How to tell a story with motion graphics (Part 2)

Do I really need to tell you why motion graphics is the most sought-after field for creating a compelling story or building a brand’s image? I guess not. There is absolutely no doubt that people are watching more videos than ever. They are quick, resourceful, entertaining and impressive (if designed well!). For the same reason, brands are adopting motion design into their marketing strategies. And why wouldn’t they? They are a great way to grab people’s attention.

Aren’t you a fan of those really attractive and cool animation sequences in movies, advertisements, cartoons and other mediums which look so amazing? Don’t you feel that urge to share it immediately because that compelling storytelling struck a chord with you?

As a motion designer, the first thought that comes to my mind is– “Wow man! I want to make some of these myself.” Wishful thinking, I know. But, over a period of time, I have come to realize that if you have clarity on what, why and for whom you are trying to make, you will get astounding results.

In my last blog post, I wrote about a structured approach to start with creating motion graphics i.e., Conceptualisation, Storyboard, and Design. This is just the take-off point, but a crucial one. So you can’t afford to miss this. And once you are through with this part, you now need your wand to cast the magic, as I like to call it.

Allow me to walk you through this process through an example. 

How to tell a story with motion graphics

I created this graphic for my previous blog and I thought it would be interesting to see some action (also fits the whole theme of things). So I decided I wanted to move her legs while she is pedaling and put some wind in her hairs to make it look real.

I started with creating graphics in Illustrator, Photoshop, and Sketch and finished it by adding motions in After Effects. Before moving forward, I am just assuming that you have a basic understanding of digital Image production i.e. you are aware of what a canvas and a timeline is.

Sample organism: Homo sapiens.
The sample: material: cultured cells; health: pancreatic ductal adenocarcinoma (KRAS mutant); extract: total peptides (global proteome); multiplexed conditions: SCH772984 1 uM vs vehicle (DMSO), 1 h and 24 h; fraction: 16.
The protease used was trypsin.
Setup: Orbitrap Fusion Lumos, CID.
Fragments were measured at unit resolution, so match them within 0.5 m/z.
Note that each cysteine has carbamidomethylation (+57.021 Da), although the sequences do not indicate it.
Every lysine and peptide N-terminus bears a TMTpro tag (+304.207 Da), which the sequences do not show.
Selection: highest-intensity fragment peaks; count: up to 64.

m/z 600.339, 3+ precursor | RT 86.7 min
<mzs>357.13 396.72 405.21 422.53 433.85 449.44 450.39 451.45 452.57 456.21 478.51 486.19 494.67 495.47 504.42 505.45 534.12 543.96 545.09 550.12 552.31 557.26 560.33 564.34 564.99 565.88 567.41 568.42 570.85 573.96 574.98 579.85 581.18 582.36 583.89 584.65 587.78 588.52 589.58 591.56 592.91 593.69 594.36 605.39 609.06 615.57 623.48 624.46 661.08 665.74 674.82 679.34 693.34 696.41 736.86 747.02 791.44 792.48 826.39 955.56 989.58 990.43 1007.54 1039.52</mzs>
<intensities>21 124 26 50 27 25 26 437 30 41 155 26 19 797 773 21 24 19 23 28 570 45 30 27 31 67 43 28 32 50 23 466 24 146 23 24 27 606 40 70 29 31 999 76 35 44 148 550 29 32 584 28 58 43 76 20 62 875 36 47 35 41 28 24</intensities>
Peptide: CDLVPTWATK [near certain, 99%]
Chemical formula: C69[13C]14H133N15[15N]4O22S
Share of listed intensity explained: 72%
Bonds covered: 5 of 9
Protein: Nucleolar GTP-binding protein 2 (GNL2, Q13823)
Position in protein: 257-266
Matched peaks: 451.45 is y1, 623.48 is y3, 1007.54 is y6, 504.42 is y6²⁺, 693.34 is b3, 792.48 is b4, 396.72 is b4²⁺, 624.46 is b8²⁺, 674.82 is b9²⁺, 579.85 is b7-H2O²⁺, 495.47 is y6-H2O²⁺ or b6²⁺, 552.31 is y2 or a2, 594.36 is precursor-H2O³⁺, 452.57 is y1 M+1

So below is a sequence of steps for creating this motion-

Separate Elements

While creating an animation in After Effects, the first task is to create separate elements of the object that I am animating. This helps when I import the file into After Effects. These elements can now be controlled individually as required. In the screenshot below, you can see that I have the front wheel, the back wheel, peddles, hair, face, legs and the background in separate layers. These are the elements that I plan to animate.

beginning with motion graphics

Design and Timing

In any animation, timing is the primary factor which gives meaning to the motion. Through timing, we can shape the personality of characters and their emotions in the manner required. In this animation, I have to sync the movement of the character’s legs, the pedals and the wheels of the bicycle in such a way that they rotate at the same place in tandem. This is the same effect that we see in real life.

You need to have a time scale in mind to create an animation. This can be a thirty seconds small clip or a two-hour long movie. This also helps us in deciding the timing for individual frames.


Within a scene, each action can be broken down into smaller parts. In my example, that action is cycling. So if we break this down further, we will get the following-

  • Leg movement: To ride a bicycle, one has to move their legs in circular motion to display the effect of pedaling.
  • Pedaling motion: The character’s feet should be resting on the pedals while cycling. So, I will parent the movement of the character’s feet with the pedals of the bicycle. And now it looks like the character is pushing the pedals.

  • Wheels: Next task is to rotate the wheels. For doing this, I can again parent its movement with the movement of the legs of the character. Now we have the movement of the legs, the pedals and the wheels coordinated with each other. This will give the illusion of bicycle in motion.
  • Hairs: This is a small but a very important detail that can give life to this animation. As the character rides her bike, I can make her hairs flow to simulate the effect of the wind. This is also known as a secondary action in animation. A secondary action is an action that occurs as a result of the main action.
    Hair movement in motion graphics
  • Background: The background is another such detail that I can add to the animation. The background moves backward as the bicycle moves forward can make this animation look more realistic. Notice the trees and the skies moving with the motion.

Complete Animation

A simple animation effect can be achieved by following the steps above. The final step is to export the file in the required format.

I gave you a very basic understanding of animation and a short tutorial on how to make one. There are many tools which you can play around with, but what matters most is not the tool but the artist behind it. I hope this helped you in exploring the fun possibilities you can have while animating.

Let me know in the comments below if you found this useful. If there’s anything that you would like me to take up in the next blog, I would be happy to write about it.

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